High school sports are an all-around task, from games to off-season workouts to even fundraising programs at local golf tournaments.
Yes, that final part wasn’t a typo.
Arlington Lamar and Fort Worth Paschal are a couple area schools that are working concession stands during this week’s Dean & DeLuca Invitational.
Parents, student athletes and some coaches were out and about, helping raise money for athletics on the 13th hole, deemed the “Party Hole.”
“For years, the Colonial [Country Club] has been allowing booster clubs to come out here to set up different booths. Paschal started four or five years ago – it’s all about working and getting the right position, and to get as much business,” said Jared Shope. “We get a percentage of what we sell and keep all the tips. So the better the sales, the more money the booster clubs get.”
This is the third year Shope has helped work the stands. His son, Cruz, is a junior on the football and baseball teams, while daughter Isabella is a freshman on the volleyball and track and field teams.
“It’s imperative for us because what the Fort Worth ISD provides is very minimal for what a sport needs to succeed. If we’re going to compete at the level of the bigger schools in the area, we have to supplement,” Shope said. “So anyway we can find ways, whether that’s running the concessions stands at our own school or the concessions stands here, we have to find those opportunities to make the additional money for things like better equipment or facilities.”
And volunteering was never a doubt in his mind.
“You have to. Who doesn’t want to see their kid have the best chance to succeed and there are just certain things you have to have as an athlete to succeed,” Shope said.
One booth over, Paschal’s 4-6A rival school, Lamar, had three booths running, led by volleyball coach Heather Woodman and booster club president Grace Whetstone.
Both said Lamar has been working at the Colonial for nearly 15 years and looks to it as its only fundraiser of the school year.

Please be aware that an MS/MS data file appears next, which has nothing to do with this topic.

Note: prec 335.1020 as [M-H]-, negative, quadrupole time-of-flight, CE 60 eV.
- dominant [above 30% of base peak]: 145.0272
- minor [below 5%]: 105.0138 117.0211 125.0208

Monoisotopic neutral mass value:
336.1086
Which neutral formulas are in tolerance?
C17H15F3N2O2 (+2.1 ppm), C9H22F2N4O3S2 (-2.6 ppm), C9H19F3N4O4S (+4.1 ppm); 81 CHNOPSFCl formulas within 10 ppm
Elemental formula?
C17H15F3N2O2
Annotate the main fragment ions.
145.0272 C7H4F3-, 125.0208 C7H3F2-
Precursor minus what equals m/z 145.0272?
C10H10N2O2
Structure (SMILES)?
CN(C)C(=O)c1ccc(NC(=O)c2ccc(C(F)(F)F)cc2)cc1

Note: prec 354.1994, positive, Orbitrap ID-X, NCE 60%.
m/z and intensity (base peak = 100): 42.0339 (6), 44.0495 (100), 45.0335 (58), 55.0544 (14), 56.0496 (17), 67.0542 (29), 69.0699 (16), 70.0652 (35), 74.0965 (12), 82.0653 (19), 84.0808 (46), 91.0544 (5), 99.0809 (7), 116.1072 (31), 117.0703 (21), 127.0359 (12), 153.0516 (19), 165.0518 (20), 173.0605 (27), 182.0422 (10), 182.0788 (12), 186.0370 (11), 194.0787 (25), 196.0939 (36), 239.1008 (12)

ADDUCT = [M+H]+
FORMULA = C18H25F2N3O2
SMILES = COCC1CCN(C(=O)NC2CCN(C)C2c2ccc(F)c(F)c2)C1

“In the beginning of the season, we talked to the girls and parents just about how this is our one fundraiser and this is how we’re going to get uniforms, shoes, knees pads, everything we’re going to get this season that our budget doesn’t buy and it’s important that we all chip in because it goes to all the kids,” Woodman said. “So the girls know it’s an expectation to be here at least on Saturday and Sunday to help work because this goes to them and the parents know that too because that’s how we fund our program.”
Whetstone is in her second year as president, fourth working at the Colonial, and has a daughter, Kayla who plays volleyball and is wrapping up her junior year.
“We come out here, and we recruit family members and friends of friends to come out and it’s a great way to bring awareness to Lamar volleyball. It’s a great way to get in front of the community,” she said. “There’s a lot of different stands so when the people come in, we tell them who we are and what it’s about, what we’re selling, tell them we’ll be here all week and they come back.”
And for both schools, it’s not only a way for the athletes to give back and help themselves out, but it allows them to gain other tools for the future, outside of athletics.
“The kids need to see the organizations out here – it’s hard work. I mean it’s fun, but it’s hard work and I think we want them to know yes, we support them, but it’s also hard work so that they don’t take things for granted,” Whetstone said. “We put them in front of people and have them walking around to promote our booths.”
Lamar head football coach Laban DeLay was also working the stands on the 17th hole. Woodman said that the Vikings will continue to work the Colonial in future years.
“We’ll keep doing this. As long as we can keep getting volunteers, we’ll keep doing this because from what I’ve heard, if you give your booth up, it’s really hard to get it back,” she said. “It’s five hard days, but it’s really fun and has a great atmosphere.”